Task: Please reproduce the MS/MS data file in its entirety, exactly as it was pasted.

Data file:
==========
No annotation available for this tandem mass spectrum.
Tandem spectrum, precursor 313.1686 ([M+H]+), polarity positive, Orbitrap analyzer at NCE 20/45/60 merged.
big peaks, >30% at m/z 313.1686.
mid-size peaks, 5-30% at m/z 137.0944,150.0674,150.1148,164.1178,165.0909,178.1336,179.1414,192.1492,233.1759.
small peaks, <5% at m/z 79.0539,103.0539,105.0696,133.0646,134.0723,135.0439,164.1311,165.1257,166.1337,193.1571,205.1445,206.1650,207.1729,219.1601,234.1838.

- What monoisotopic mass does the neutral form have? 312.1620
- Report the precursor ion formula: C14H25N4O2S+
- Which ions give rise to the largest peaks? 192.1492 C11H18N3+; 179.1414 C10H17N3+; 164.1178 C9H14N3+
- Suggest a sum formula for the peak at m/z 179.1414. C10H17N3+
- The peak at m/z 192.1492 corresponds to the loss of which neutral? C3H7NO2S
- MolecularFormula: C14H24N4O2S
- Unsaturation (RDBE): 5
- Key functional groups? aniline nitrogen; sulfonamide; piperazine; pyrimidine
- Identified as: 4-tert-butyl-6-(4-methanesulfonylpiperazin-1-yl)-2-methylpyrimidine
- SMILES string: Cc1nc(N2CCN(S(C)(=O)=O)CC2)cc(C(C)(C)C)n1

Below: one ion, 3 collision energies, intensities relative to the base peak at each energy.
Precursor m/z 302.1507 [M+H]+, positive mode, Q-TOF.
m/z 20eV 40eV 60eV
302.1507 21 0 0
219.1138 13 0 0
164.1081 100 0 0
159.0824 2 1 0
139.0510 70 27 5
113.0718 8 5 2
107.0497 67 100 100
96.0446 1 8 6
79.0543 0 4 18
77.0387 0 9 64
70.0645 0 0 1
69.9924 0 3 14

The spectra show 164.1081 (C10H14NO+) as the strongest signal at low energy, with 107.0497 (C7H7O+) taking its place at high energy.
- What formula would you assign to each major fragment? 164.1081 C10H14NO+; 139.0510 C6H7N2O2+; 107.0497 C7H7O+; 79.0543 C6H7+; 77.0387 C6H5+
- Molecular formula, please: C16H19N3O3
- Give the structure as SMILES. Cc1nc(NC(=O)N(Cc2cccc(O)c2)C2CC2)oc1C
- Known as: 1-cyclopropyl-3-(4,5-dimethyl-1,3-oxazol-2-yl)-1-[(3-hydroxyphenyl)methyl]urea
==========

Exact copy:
No annotation available for this tandem mass spectrum.
Tandem spectrum, precursor 313.1686 ([M+H]+), polarity positive, Orbitrap analyzer at NCE 20/45/60 merged.
big peaks, >30% at m/z 313.1686.
mid-size peaks, 5-30% at m/z 137.0944,150.0674,150.1148,164.1178,165.0909,178.1336,179.1414,192.1492,233.1759.
small peaks, <5% at m/z 79.0539,103.0539,105.0696,133.0646,134.0723,135.0439,164.1311,165.1257,166.1337,193.1571,205.1445,206.1650,207.1729,219.1601,234.1838.

- What monoisotopic mass does the neutral form have? 312.1620
- Report the precursor ion formula: C14H25N4O2S+
- Which ions give rise to the largest peaks? 192.1492 C11H18N3+; 179.1414 C10H17N3+; 164.1178 C9H14N3+
- Suggest a sum formula for the peak at m/z 179.1414. C10H17N3+
- The peak at m/z 192.1492 corresponds to the loss of which neutral? C3H7NO2S
- MolecularFormula: C14H24N4O2S
- Unsaturation (RDBE): 5
- Key functional groups? aniline nitrogen; sulfonamide; piperazine; pyrimidine
- Identified as: 4-tert-butyl-6-(4-methanesulfonylpiperazin-1-yl)-2-methylpyrimidine
- SMILES string: Cc1nc(N2CCN(S(C)(=O)=O)CC2)cc(C(C)(C)C)n1

Below: one ion, 3 collision energies, intensities relative to the base peak at each energy.
Precursor m/z 302.1507 [M+H]+, positive mode, Q-TOF.
m/z 20eV 40eV 60eV
302.1507 21 0 0
219.1138 13 0 0
164.1081 100 0 0
159.0824 2 1 0
139.0510 70 27 5
113.0718 8 5 2
107.0497 67 100 100
96.0446 1 8 6
79.0543 0 4 18
77.0387 0 9 64
70.0645 0 0 1
69.9924 0 3 14

The spectra show 164.1081 (C10H14NO+) as the strongest signal at low energy, with 107.0497 (C7H7O+) taking its place at high energy.
- What formula would you assign to each major fragment? 164.1081 C10H14NO+; 139.0510 C6H7N2O2+; 107.0497 C7H7O+; 79.0543 C6H7+; 77.0387 C6H5+
- Molecular formula, please: C16H19N3O3
- Give the structure as SMILES. Cc1nc(NC(=O)N(Cc2cccc(O)c2)C2CC2)oc1C
- Known as: 1-cyclopropyl-3-(4,5-dimethyl-1,3-oxazol-2-yl)-1-[(3-hydroxyphenyl)methyl]urea